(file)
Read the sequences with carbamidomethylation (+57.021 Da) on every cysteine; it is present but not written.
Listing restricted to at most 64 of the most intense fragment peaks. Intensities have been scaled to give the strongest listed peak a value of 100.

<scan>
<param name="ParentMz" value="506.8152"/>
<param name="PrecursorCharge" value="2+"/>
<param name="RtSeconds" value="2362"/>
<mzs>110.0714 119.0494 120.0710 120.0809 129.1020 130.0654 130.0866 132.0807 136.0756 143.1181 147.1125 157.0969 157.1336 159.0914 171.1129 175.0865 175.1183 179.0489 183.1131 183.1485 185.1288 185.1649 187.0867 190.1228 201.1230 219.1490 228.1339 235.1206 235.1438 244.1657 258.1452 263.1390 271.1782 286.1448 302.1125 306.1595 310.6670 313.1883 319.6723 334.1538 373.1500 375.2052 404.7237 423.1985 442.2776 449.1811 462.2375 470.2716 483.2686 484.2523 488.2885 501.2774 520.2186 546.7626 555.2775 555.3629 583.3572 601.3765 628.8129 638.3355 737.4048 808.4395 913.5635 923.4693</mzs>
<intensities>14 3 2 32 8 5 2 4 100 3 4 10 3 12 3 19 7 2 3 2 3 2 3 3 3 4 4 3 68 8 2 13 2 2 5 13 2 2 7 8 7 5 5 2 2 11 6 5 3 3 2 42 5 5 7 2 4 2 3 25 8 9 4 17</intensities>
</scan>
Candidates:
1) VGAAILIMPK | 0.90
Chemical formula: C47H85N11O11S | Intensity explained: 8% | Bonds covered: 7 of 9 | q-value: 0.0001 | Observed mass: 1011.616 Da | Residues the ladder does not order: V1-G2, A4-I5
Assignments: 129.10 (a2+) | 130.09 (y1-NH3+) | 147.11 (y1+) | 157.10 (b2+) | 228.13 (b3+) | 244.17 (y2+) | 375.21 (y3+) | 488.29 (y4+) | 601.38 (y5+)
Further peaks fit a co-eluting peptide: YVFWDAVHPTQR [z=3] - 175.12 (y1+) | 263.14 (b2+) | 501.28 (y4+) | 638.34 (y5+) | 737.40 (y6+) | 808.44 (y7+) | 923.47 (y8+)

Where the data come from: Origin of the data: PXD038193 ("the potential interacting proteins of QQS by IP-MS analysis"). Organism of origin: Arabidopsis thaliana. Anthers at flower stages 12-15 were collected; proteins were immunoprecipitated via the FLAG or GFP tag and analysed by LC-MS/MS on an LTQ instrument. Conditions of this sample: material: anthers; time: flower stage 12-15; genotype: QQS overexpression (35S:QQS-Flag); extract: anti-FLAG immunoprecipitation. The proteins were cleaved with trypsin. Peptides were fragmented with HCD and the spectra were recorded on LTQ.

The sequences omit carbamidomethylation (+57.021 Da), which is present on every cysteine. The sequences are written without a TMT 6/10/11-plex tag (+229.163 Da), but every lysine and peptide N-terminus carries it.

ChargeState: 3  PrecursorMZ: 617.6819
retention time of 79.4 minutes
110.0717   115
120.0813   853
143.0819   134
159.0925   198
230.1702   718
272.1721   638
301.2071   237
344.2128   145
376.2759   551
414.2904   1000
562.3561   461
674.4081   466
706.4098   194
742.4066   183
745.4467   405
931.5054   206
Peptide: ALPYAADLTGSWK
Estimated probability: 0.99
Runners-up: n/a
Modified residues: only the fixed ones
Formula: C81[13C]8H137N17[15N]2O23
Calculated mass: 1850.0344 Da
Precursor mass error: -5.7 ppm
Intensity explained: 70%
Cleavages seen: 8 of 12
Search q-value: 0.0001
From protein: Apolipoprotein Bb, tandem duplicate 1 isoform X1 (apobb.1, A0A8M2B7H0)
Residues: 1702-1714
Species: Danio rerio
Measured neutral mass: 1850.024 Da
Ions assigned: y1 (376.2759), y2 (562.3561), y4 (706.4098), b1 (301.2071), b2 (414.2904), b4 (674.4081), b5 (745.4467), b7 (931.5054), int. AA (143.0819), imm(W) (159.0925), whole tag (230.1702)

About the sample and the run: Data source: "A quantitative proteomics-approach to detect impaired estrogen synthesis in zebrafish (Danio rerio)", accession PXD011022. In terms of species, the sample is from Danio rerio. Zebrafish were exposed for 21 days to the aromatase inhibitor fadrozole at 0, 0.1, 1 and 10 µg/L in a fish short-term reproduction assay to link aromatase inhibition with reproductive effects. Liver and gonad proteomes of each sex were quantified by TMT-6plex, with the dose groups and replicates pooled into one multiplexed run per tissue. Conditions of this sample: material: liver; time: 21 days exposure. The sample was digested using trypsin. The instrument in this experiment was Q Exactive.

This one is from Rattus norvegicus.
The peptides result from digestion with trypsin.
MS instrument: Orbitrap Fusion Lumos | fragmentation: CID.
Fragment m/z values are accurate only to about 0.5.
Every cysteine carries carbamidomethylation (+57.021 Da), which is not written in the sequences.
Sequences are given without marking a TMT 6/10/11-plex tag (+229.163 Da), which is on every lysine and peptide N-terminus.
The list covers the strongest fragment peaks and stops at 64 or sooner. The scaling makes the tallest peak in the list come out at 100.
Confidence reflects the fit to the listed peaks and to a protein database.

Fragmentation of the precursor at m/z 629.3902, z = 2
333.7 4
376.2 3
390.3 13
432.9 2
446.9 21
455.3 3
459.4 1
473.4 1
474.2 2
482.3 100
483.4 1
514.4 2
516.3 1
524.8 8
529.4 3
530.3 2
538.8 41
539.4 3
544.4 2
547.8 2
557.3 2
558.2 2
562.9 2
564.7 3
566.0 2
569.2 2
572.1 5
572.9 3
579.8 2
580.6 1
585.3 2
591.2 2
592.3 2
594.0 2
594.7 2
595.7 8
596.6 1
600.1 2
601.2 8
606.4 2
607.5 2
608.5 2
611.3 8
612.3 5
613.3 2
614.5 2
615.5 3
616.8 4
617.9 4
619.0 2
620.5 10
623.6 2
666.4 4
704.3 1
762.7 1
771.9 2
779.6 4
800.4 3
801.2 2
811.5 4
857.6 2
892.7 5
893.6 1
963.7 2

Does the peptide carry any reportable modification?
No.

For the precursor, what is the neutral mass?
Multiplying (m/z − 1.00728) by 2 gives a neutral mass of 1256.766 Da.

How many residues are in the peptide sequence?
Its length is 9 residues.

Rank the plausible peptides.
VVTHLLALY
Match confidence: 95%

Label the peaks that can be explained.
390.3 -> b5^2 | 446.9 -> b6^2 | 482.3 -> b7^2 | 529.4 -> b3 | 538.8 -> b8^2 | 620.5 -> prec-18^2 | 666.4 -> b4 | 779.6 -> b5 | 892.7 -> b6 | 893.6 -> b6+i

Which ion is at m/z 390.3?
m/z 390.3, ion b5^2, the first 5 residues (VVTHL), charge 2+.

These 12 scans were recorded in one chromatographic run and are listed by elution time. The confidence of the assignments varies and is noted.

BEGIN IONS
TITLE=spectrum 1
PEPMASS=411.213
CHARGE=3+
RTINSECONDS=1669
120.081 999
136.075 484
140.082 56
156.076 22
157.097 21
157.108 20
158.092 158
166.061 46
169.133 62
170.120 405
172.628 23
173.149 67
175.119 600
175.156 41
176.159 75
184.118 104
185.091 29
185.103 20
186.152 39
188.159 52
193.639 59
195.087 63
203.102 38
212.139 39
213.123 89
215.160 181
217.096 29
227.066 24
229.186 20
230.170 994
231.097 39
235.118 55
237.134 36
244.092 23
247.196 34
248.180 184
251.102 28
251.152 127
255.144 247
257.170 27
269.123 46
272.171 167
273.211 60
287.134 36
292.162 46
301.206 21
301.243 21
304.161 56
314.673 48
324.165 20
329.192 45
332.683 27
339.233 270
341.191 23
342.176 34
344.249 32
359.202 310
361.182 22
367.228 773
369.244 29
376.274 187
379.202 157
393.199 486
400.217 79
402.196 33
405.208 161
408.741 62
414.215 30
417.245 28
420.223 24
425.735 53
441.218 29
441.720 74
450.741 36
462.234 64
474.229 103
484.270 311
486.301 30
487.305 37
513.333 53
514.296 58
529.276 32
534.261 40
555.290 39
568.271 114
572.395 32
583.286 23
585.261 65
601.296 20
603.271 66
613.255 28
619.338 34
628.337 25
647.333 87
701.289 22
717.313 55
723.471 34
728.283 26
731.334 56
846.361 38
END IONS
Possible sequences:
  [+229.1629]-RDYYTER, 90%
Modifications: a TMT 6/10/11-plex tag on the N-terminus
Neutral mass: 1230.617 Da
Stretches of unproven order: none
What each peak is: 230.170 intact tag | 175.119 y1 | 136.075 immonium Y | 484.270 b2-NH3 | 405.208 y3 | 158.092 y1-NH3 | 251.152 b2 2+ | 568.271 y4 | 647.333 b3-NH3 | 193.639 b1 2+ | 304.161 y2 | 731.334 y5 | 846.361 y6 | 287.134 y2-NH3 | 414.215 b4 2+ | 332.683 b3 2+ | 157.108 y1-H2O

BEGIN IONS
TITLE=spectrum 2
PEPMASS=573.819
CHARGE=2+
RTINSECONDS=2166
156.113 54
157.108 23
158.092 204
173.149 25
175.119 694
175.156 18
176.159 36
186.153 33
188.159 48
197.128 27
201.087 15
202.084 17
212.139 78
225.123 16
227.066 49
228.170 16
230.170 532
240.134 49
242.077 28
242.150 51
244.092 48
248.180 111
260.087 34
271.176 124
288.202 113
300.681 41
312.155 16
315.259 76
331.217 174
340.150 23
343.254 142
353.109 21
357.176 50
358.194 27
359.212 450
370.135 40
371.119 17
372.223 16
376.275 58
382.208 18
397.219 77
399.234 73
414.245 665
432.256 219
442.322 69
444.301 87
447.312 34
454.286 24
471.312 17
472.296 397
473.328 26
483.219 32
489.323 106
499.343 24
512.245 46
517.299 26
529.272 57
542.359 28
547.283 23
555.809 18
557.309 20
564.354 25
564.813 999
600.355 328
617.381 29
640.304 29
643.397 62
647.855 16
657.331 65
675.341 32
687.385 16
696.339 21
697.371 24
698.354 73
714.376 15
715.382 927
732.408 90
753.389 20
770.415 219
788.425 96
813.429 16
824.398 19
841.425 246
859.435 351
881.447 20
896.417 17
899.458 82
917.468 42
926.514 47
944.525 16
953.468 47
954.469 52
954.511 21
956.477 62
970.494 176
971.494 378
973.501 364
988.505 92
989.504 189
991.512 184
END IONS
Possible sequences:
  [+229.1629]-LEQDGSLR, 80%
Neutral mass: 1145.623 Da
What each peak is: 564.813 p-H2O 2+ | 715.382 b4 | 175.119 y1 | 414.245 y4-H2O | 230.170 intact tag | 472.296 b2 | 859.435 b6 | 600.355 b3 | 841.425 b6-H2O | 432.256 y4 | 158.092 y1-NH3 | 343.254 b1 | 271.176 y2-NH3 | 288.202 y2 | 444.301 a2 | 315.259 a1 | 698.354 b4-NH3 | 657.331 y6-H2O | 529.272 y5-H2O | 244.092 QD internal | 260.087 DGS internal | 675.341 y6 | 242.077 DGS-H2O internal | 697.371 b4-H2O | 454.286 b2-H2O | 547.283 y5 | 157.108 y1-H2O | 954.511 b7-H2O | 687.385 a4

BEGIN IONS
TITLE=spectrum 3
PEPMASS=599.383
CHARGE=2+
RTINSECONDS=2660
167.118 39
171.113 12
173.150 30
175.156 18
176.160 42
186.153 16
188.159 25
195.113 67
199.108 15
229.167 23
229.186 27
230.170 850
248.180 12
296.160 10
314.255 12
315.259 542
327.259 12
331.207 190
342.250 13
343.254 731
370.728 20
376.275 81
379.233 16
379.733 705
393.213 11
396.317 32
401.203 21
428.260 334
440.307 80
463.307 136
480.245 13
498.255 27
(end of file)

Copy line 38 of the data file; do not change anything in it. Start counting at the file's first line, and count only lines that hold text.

Modified residues: only the fixed ones